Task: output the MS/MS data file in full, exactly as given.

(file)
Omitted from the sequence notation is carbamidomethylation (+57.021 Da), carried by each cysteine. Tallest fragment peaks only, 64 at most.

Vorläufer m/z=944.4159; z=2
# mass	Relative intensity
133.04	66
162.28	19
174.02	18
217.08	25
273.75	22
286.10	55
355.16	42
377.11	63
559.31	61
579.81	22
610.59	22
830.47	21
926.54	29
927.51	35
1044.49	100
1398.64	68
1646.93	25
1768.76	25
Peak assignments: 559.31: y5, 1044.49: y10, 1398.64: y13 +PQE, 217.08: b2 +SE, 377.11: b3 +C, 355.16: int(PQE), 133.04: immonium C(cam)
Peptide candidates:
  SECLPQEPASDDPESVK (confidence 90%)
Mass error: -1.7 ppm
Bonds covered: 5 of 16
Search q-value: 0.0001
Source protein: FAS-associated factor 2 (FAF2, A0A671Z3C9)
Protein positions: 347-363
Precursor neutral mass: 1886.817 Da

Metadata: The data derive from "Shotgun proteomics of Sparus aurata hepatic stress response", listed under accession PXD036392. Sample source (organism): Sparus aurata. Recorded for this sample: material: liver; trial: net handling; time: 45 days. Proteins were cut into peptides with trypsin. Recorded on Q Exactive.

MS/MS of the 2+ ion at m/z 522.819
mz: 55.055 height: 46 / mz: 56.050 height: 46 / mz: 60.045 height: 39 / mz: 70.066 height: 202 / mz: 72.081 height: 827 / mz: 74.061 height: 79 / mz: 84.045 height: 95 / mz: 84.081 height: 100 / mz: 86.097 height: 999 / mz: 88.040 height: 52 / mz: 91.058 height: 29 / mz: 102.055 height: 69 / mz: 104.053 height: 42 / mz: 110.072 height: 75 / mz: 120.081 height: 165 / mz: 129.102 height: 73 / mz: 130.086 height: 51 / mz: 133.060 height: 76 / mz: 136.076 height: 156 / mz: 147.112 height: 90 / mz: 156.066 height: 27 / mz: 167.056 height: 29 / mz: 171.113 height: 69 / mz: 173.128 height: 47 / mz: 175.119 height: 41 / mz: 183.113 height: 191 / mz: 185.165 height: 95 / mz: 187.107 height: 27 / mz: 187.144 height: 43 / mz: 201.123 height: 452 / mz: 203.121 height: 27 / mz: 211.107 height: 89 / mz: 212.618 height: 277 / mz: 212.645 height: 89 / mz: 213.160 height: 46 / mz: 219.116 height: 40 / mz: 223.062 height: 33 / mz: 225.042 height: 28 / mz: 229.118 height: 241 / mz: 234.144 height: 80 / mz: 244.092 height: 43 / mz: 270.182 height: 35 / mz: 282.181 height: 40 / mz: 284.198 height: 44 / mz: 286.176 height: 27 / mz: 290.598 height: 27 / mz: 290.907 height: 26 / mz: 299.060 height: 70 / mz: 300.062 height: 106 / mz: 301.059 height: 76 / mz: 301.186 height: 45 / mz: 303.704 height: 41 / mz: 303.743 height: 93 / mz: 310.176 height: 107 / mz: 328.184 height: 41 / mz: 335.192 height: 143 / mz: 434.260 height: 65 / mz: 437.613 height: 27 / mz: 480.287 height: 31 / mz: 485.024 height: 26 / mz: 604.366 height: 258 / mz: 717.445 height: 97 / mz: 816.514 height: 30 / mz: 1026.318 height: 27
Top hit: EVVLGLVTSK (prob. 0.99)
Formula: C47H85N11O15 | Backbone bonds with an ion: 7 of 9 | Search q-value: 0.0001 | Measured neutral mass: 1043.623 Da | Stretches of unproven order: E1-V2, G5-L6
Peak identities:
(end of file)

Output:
Omitted from the sequence notation is carbamidomethylation (+57.021 Da), carried by each cysteine. Tallest fragment peaks only, 64 at most.

Vorläufer m/z=944.4159; z=2
# mass	Relative intensity
133.04	66
162.28	19
174.02	18
217.08	25
273.75	22
286.10	55
355.16	42
377.11	63
559.31	61
579.81	22
610.59	22
830.47	21
926.54	29
927.51	35
1044.49	100
1398.64	68
1646.93	25
1768.76	25
Peak assignments: 559.31: y5, 1044.49: y10, 1398.64: y13 +PQE, 217.08: b2 +SE, 377.11: b3 +C, 355.16: int(PQE), 133.04: immonium C(cam)
Peptide candidates:
  SECLPQEPASDDPESVK (confidence 90%)
Mass error: -1.7 ppm
Bonds covered: 5 of 16
Search q-value: 0.0001
Source protein: FAS-associated factor 2 (FAF2, A0A671Z3C9)
Protein positions: 347-363
Precursor neutral mass: 1886.817 Da

Metadata: The data derive from "Shotgun proteomics of Sparus aurata hepatic stress response", listed under accession PXD036392. Sample source (organism): Sparus aurata. Recorded for this sample: material: liver; trial: net handling; time: 45 days. Proteins were cut into peptides with trypsin. Recorded on Q Exactive.

MS/MS of the 2+ ion at m/z 522.819
mz: 55.055 height: 46 / mz: 56.050 height: 46 / mz: 60.045 height: 39 / mz: 70.066 height: 202 / mz: 72.081 height: 827 / mz: 74.061 height: 79 / mz: 84.045 height: 95 / mz: 84.081 height: 100 / mz: 86.097 height: 999 / mz: 88.040 height: 52 / mz: 91.058 height: 29 / mz: 102.055 height: 69 / mz: 104.053 height: 42 / mz: 110.072 height: 75 / mz: 120.081 height: 165 / mz: 129.102 height: 73 / mz: 130.086 height: 51 / mz: 133.060 height: 76 / mz: 136.076 height: 156 / mz: 147.112 height: 90 / mz: 156.066 height: 27 / mz: 167.056 height: 29 / mz: 171.113 height: 69 / mz: 173.128 height: 47 / mz: 175.119 height: 41 / mz: 183.113 height: 191 / mz: 185.165 height: 95 / mz: 187.107 height: 27 / mz: 187.144 height: 43 / mz: 201.123 height: 452 / mz: 203.121 height: 27 / mz: 211.107 height: 89 / mz: 212.618 height: 277 / mz: 212.645 height: 89 / mz: 213.160 height: 46 / mz: 219.116 height: 40 / mz: 223.062 height: 33 / mz: 225.042 height: 28 / mz: 229.118 height: 241 / mz: 234.144 height: 80 / mz: 244.092 height: 43 / mz: 270.182 height: 35 / mz: 282.181 height: 40 / mz: 284.198 height: 44 / mz: 286.176 height: 27 / mz: 290.598 height: 27 / mz: 290.907 height: 26 / mz: 299.060 height: 70 / mz: 300.062 height: 106 / mz: 301.059 height: 76 / mz: 301.186 height: 45 / mz: 303.704 height: 41 / mz: 303.743 height: 93 / mz: 310.176 height: 107 / mz: 328.184 height: 41 / mz: 335.192 height: 143 / mz: 434.260 height: 65 / mz: 437.613 height: 27 / mz: 480.287 height: 31 / mz: 485.024 height: 26 / mz: 604.366 height: 258 / mz: 717.445 height: 97 / mz: 816.514 height: 30 / mz: 1026.318 height: 27
Top hit: EVVLGLVTSK (prob. 0.99)
Formula: C47H85N11O15 | Backbone bonds with an ion: 7 of 9 | Search q-value: 0.0001 | Measured neutral mass: 1043.623 Da | Stretches of unproven order: E1-V2, G5-L6
Peak identities: